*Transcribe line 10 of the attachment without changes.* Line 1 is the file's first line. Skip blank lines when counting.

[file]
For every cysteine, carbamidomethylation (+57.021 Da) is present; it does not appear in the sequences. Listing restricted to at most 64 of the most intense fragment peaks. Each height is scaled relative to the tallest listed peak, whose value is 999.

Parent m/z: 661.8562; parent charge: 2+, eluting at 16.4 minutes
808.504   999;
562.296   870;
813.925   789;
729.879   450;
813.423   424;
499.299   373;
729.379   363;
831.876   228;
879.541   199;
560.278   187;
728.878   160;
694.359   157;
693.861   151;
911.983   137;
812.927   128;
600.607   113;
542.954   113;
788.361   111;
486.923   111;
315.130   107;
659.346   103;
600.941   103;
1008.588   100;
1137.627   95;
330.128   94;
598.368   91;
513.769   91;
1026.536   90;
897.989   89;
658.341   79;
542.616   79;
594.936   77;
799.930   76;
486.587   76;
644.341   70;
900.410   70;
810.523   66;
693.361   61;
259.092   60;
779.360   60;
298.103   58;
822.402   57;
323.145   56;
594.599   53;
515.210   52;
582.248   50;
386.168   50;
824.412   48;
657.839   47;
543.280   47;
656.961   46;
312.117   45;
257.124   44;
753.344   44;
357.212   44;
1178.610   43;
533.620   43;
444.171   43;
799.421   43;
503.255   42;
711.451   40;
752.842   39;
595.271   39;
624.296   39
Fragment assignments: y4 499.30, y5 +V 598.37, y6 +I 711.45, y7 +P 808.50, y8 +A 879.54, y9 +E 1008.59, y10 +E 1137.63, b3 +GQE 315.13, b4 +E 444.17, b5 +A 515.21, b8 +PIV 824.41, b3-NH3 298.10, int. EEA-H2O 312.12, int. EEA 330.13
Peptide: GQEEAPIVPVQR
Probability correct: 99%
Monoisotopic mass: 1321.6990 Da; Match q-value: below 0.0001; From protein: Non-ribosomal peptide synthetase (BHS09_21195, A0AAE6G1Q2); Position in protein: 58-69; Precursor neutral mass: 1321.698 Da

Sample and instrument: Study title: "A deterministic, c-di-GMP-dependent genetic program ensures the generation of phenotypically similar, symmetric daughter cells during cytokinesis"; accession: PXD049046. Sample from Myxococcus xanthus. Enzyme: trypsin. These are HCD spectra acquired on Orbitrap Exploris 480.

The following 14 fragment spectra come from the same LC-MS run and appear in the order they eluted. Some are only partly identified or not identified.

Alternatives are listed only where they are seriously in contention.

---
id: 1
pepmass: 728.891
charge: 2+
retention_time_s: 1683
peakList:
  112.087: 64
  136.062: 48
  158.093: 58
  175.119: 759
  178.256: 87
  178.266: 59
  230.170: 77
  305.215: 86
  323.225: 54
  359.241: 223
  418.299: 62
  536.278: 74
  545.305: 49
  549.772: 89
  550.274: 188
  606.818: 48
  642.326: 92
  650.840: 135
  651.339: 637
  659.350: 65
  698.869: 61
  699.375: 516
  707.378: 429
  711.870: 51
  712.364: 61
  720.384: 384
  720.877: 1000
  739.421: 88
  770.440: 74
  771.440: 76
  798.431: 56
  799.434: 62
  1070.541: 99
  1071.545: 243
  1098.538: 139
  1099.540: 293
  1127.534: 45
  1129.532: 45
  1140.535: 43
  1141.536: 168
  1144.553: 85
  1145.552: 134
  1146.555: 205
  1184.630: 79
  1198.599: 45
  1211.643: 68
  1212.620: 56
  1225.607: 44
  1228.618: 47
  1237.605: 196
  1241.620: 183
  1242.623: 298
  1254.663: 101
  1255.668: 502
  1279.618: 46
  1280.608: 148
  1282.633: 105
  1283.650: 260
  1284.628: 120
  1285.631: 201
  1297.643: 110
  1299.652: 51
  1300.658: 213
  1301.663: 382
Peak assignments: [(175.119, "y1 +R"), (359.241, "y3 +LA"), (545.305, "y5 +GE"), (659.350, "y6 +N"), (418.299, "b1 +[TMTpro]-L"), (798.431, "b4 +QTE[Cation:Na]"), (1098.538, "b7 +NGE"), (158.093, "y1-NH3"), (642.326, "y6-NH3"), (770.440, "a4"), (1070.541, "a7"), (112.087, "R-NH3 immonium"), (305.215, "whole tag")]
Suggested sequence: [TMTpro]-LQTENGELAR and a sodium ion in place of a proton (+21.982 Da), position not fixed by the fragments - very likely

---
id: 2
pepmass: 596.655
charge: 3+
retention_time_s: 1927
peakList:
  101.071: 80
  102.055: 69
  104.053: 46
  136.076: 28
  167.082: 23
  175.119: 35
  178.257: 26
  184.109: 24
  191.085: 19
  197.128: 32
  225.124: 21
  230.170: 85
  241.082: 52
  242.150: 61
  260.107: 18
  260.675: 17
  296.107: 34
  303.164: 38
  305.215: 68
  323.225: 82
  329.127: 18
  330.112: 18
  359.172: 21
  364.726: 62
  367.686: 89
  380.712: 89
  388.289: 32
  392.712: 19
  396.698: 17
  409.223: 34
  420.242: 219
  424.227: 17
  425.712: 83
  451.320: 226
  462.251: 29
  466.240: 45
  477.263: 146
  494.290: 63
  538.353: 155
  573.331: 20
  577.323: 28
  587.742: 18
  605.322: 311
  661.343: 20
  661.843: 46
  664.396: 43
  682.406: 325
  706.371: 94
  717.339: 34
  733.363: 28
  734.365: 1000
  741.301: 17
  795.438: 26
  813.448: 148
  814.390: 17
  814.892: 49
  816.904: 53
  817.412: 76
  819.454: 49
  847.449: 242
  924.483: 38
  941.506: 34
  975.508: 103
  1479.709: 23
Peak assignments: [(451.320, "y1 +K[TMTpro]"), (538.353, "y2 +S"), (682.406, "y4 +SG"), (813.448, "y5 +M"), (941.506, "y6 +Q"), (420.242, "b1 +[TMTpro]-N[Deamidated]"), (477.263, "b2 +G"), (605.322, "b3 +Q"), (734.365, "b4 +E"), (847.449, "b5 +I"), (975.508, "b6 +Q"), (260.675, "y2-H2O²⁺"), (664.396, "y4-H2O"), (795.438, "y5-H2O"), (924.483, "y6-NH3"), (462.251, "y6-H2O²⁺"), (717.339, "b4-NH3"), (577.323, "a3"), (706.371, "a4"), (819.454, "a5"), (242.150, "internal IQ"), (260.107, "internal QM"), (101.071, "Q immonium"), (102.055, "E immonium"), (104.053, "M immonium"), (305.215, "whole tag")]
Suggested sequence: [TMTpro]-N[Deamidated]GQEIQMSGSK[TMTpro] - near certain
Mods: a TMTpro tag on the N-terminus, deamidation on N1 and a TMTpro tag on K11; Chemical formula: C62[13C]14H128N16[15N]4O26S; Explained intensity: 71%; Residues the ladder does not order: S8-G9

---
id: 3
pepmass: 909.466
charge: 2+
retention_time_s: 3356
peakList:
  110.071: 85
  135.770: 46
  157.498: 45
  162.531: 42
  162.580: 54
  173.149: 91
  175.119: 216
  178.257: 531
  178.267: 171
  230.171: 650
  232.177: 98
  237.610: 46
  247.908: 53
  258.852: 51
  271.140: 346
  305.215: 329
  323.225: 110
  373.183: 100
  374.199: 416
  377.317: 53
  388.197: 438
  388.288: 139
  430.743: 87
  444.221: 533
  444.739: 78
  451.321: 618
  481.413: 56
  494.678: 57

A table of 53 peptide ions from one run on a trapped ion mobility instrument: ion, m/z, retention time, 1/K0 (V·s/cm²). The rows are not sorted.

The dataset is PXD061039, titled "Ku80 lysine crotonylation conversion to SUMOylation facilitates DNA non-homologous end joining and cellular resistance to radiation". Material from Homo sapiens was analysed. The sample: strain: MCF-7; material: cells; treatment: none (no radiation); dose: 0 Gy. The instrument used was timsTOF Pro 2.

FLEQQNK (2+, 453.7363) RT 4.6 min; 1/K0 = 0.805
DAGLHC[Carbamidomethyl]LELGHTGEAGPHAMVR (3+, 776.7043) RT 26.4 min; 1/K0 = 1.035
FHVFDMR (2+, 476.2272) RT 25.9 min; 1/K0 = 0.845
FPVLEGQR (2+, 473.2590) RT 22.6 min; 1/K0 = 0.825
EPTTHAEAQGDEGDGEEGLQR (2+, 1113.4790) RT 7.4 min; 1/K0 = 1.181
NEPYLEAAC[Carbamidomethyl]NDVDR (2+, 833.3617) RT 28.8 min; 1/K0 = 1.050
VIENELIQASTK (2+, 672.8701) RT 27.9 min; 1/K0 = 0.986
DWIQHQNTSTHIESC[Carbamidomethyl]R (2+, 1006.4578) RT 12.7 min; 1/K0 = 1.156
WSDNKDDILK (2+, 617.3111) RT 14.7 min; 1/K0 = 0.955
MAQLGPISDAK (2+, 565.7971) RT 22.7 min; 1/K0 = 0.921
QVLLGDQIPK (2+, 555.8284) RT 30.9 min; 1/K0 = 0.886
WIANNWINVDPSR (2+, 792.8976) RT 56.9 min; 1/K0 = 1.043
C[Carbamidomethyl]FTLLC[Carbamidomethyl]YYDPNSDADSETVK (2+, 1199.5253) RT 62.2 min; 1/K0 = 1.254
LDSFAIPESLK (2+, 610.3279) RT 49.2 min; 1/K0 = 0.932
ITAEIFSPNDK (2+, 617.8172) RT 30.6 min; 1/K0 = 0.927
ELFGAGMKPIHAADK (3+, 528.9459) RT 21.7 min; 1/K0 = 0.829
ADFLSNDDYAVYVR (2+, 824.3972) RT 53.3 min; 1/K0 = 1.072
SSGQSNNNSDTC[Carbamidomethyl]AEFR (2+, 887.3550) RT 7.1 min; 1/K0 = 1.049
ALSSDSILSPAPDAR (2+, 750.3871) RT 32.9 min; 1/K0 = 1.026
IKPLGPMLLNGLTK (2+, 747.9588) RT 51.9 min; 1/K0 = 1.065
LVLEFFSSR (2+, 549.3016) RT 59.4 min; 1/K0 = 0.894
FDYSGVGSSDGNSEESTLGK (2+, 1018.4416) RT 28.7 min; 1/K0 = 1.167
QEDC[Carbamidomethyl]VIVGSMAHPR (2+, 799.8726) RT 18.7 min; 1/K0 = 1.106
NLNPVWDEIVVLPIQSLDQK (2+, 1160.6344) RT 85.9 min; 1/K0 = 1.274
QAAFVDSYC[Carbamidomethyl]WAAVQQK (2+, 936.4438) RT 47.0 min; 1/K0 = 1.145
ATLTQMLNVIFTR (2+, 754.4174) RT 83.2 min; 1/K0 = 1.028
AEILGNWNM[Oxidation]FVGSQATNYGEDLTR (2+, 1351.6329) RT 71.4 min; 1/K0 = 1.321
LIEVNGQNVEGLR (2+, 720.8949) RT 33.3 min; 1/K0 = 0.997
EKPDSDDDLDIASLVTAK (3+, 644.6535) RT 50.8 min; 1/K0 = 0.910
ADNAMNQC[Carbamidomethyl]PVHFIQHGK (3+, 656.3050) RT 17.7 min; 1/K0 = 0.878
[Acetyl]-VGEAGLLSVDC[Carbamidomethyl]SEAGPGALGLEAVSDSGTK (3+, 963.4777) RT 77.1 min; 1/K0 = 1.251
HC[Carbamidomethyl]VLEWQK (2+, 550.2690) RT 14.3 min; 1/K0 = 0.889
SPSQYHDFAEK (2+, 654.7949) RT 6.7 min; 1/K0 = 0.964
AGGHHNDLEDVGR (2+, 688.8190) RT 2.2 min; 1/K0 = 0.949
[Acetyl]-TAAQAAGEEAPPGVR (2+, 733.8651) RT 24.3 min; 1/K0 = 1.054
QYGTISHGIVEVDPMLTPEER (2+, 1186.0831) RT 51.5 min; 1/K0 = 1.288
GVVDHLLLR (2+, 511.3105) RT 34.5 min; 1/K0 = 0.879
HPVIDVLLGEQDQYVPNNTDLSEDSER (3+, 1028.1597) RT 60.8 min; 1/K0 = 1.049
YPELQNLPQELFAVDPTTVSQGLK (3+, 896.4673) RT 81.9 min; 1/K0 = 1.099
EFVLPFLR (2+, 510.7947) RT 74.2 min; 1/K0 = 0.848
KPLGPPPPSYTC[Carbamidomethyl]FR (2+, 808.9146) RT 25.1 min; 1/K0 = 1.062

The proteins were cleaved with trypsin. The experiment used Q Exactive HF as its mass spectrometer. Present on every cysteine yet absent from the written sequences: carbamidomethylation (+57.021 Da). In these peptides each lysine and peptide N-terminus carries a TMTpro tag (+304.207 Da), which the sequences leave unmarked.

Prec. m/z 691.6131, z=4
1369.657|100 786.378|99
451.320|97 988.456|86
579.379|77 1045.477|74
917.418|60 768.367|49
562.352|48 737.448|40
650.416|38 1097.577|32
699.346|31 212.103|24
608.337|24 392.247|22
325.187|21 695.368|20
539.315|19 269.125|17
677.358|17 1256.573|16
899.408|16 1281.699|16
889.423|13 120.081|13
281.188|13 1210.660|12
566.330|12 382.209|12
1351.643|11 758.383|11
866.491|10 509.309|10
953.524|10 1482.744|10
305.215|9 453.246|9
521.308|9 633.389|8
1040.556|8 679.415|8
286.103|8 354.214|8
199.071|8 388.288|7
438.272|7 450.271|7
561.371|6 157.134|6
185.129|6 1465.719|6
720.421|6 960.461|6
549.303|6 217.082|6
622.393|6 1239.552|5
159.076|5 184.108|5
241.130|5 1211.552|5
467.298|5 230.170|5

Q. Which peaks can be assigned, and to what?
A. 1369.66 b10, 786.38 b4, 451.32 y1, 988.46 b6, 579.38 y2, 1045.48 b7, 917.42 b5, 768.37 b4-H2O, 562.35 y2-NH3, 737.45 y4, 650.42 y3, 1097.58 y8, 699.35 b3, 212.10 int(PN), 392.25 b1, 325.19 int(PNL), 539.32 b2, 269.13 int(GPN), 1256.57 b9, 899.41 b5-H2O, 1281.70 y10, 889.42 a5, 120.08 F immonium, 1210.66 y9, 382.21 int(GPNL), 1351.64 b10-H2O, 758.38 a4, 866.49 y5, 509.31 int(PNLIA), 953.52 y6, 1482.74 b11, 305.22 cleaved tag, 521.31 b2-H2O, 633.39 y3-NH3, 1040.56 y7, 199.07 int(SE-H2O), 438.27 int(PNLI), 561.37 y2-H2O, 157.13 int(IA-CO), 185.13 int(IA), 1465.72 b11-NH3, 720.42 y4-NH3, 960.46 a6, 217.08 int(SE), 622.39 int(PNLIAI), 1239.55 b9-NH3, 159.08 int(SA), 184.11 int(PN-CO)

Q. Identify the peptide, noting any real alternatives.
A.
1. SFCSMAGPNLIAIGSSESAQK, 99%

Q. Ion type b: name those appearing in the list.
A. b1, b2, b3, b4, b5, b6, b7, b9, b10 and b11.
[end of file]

831.876   228;